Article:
After a difficult season in which he had knee surgery, Mike decided to step down from his coaching position. Instead, he’d focus on his store and the Christie Clinic Illinois Marathon, which he co-directs.
So instead of taking on her dad’s store, Allie took on his other lifelong passion. And now, her ambitions are clear.
Even though her role at Parkland is one of the few jobs of its kind in the area not to come along with a full-time position, she’s decided on a course in life.
“Coaching is what I love,” she said, “and it’s my true passion.”
Finding her way to coaching
Her role as head coach at Parkland may technically be a part-time job, but it doesn’t feel that way. After her shift at Body ’N Sole, Allie usually has an hour or two to go home, walk her dog and relax before heading to Parkland for practice.
On the day of the Cobras’ game against Lake Land, she clocked out at the store at 1 p.m. before heading to Parkland’s gym at 2 p.m. for an hourlong shootaround.
At 5:30 p.m., she was back at the gym for the evening, where she and her team would watch half of the men’s game before preparations begin for their own game, the second half of the doubleheader.
“It’s a part-time full-time job,” Mike said. “It’s not just during the basketball season.”
Road trips are even more exhausting, and those late nights are followed by early mornings at the store.
But for Allie, this level of commitment is nothing new. When it came to basketball, she never had to be pushed.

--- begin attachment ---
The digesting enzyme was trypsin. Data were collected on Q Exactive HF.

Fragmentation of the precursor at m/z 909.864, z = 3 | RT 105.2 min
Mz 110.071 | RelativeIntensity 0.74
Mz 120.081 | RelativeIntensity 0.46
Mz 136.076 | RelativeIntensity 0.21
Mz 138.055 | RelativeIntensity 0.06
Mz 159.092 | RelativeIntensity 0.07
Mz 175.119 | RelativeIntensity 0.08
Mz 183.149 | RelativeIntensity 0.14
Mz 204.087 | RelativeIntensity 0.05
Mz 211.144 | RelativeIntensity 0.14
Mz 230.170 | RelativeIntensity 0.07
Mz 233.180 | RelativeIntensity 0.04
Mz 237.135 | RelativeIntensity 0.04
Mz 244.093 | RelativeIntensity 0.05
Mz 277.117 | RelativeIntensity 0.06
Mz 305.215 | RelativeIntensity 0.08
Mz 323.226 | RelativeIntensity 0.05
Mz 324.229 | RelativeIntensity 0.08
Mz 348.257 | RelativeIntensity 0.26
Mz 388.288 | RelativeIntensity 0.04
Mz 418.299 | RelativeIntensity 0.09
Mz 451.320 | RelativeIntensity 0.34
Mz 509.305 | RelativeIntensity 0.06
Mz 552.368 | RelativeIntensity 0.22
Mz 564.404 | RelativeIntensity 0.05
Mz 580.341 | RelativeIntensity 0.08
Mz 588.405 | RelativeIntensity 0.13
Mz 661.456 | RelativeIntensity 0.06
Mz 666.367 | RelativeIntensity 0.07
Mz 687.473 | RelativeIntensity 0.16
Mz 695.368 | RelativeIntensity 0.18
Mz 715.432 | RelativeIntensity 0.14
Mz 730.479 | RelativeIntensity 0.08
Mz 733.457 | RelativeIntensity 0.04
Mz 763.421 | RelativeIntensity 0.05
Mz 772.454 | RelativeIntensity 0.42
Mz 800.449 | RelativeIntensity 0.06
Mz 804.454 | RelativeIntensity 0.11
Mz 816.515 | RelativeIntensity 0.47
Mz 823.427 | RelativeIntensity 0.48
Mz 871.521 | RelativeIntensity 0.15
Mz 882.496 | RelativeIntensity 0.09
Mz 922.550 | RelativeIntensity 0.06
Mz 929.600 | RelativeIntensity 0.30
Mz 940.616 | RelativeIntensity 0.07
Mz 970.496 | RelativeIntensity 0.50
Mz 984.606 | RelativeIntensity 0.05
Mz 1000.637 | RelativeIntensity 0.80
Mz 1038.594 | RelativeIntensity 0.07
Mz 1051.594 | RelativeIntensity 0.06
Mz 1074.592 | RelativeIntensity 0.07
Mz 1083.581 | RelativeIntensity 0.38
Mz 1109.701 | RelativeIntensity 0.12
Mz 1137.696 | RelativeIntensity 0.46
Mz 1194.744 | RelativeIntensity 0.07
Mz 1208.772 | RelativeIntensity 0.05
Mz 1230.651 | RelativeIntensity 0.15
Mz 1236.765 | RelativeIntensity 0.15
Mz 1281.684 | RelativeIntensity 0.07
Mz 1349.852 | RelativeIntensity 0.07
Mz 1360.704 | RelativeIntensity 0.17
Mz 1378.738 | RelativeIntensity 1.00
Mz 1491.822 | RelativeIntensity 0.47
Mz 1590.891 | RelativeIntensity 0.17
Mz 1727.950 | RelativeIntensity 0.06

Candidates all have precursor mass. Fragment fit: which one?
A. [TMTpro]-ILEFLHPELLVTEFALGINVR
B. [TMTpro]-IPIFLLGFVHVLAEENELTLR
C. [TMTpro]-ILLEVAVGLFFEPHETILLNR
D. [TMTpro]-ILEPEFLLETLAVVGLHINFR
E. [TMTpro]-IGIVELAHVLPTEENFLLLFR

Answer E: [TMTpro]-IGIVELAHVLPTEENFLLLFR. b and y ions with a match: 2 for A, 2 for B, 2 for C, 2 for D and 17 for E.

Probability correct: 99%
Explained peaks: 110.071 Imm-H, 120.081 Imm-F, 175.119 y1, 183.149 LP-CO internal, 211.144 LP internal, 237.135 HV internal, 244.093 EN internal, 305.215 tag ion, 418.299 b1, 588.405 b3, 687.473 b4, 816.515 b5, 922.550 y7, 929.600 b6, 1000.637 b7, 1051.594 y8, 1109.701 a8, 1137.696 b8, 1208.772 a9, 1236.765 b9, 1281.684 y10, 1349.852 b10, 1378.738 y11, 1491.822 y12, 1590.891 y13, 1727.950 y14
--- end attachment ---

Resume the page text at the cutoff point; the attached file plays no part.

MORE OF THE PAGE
Her hands would be cold and raw from the winter weather, but she’d still ask her dad to come out and play one-on-one with her day after day throughout the winters as a kid. In those early days, she wouldn’t beat the former Mattoon player. But she had one clear advantage.
“She obviously could shoot a lot better than I did,” Mike said. “I think she eventually started putting me under the table.”
With that work ethic and shooting stroke, Allie was named The News-Gazette All-Area girls’ basketball Player of the Year in 2006 as a senior at Champaign Central while playing under her father on her way to becoming Champaign-Urbana’s all-time leading scorer — male or female — a title she still holds with 2,186 points.
Division I schools, though, didn’t come calling.
“I would’ve never expected to go (to junior college),” she said. “You have that junior college stigma, which is usually a pretty negative stigma.”
She realized, though, that going to Kirkwood, the only junior college she visited, would be her best shot at a D-I career. She now says she couldn’t imagine her career playing out differently.
“At the four-year level, they recruit junior-college kids to play,” she said. “They don’t want junior-college kids to sit on the bench. They recruit junior-college kids to change programs I couldn’t have asked for a better experience (than she had at Kirkwood), and I couldn’t have foreseen it any other way.”